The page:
The tour starts in Santiago de Chile at 8:00PM, on Friday, February 21, 2020, and if you are not coming from the Santiago, Patagonia and Atacama Desert tour, you can arrange for your flight to arrive any time during the day.
This tour ends on Monday, February 24, 2020 in Santiago de Chile, and we will arrive in Santiago International Airport from Easter Island at 9:30PM. We are asking that you schedule your departing flight back home no earlier than 11:30PM. Most flights to US and Canada leave late in the evening or in the early morning hours, otherwise it is possible to stay an additional night at the airport hotel. If you need help with your flights to Chile, please feel free to give us a call.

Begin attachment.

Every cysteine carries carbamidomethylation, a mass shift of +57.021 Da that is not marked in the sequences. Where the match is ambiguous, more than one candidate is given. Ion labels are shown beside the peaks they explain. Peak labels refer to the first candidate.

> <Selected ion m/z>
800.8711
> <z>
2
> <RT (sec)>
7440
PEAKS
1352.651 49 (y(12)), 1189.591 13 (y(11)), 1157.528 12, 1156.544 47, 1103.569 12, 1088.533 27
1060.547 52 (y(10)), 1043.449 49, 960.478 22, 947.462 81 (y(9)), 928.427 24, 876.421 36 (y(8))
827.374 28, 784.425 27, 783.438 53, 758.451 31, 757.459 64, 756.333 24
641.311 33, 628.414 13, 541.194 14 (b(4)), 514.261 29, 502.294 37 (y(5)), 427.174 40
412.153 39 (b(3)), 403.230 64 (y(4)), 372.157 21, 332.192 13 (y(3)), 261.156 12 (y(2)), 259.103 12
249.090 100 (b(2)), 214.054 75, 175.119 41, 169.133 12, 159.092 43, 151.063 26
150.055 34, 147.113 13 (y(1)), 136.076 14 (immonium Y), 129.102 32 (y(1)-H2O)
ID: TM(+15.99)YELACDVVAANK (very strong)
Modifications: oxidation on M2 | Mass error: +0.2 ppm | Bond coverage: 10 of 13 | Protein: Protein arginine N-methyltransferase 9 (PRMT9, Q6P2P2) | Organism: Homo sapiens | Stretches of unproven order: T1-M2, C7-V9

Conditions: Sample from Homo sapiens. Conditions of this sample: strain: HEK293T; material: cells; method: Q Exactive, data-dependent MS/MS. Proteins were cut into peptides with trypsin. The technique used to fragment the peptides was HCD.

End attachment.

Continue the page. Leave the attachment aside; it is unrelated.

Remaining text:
The Easter Island tour group is limited to the maximum of 16 women + the tour director. The minimum group size is 6 women + the tour director. In addition to the tour director, the travelers will be assisted by professional local guides and bus drivers.
Chile does not pose any major health hazards. No special vaccinations are required, but we advise you to speak with your doctor for medical advice before traveling and to be up to date on routine vaccinations. There are no poisonous plants or animals in Chile, and in many large cities and towns the tap water is clean and safe to drink. If in doubt, drink bottled water, which is widely available.
The water in Chile is generally safe to drink though travelers with sensitive stomachs and pregnant women should drink bottled water wherever possible. We will be providing bottled water on all days when touring by bus, and in addition, you will find bottled water sold everywhere either as agua mineral sin gas (still water), or agua mineral con gas (sparkling water).